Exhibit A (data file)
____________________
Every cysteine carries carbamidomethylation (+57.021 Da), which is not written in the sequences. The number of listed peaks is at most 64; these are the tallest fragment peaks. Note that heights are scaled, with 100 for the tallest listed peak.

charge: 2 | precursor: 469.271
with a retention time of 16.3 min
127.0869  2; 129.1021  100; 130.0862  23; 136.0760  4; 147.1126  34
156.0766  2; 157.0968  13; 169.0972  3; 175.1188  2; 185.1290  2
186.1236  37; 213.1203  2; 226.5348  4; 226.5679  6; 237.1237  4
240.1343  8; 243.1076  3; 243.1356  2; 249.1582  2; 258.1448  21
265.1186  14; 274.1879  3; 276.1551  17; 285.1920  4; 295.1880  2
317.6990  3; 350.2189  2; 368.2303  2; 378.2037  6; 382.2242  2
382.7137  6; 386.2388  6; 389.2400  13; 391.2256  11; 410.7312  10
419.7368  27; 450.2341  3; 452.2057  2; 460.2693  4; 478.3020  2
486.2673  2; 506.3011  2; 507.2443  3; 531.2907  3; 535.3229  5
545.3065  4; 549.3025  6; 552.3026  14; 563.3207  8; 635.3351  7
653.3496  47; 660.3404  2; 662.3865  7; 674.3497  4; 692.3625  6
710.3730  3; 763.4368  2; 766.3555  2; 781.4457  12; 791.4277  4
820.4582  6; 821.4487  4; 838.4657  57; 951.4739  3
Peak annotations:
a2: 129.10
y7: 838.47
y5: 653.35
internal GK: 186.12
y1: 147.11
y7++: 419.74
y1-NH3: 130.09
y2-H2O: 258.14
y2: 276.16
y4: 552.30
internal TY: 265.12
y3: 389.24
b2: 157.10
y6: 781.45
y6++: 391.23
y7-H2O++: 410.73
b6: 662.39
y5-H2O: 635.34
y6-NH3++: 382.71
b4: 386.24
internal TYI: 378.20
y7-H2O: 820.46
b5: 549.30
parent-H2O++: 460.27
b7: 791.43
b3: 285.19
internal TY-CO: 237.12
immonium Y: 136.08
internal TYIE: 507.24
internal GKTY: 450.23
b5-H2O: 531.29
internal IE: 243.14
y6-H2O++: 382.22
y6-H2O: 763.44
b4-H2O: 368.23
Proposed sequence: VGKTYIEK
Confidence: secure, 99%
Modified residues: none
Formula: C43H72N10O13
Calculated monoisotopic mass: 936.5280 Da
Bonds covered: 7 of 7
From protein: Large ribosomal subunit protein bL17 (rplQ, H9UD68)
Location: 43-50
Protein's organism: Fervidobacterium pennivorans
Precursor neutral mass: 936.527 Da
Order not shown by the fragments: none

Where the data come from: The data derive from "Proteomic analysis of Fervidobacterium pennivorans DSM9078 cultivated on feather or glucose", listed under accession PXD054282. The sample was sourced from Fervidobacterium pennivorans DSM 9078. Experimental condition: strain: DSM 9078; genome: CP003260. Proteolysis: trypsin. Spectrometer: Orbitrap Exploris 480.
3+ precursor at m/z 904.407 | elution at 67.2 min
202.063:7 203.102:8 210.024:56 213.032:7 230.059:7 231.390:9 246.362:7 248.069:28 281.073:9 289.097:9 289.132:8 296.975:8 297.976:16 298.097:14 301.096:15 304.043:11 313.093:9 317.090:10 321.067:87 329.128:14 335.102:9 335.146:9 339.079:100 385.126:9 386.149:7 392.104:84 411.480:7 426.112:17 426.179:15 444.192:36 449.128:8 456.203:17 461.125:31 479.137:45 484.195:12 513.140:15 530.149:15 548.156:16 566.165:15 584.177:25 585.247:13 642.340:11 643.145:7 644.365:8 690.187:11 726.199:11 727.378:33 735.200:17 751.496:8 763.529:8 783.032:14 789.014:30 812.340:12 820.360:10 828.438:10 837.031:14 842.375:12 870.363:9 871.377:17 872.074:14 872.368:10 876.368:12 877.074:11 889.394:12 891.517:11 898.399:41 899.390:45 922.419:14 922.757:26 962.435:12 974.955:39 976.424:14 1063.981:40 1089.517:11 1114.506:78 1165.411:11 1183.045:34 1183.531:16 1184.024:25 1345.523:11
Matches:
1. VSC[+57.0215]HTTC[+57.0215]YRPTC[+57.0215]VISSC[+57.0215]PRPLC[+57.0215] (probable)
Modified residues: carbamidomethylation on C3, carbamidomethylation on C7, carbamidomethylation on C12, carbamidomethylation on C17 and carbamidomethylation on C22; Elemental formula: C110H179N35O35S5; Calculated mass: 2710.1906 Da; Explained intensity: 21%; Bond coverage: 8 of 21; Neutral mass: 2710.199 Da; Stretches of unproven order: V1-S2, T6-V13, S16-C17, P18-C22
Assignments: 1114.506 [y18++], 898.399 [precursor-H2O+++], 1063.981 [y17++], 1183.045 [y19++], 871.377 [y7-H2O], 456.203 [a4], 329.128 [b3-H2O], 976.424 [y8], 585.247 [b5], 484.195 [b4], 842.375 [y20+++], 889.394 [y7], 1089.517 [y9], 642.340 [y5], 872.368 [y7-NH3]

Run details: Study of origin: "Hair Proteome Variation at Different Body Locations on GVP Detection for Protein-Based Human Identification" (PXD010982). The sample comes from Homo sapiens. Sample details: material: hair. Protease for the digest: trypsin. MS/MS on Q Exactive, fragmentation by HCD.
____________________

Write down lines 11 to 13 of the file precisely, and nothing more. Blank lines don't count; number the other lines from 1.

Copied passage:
419.7368  27; 450.2341  3; 452.2057  2; 460.2693  4; 478.3020  2
486.2673  2; 506.3011  2; 507.2443  3; 531.2907  3; 535.3229  5
545.3065  4; 549.3025  6; 552.3026  14; 563.3207  8; 635.3351  7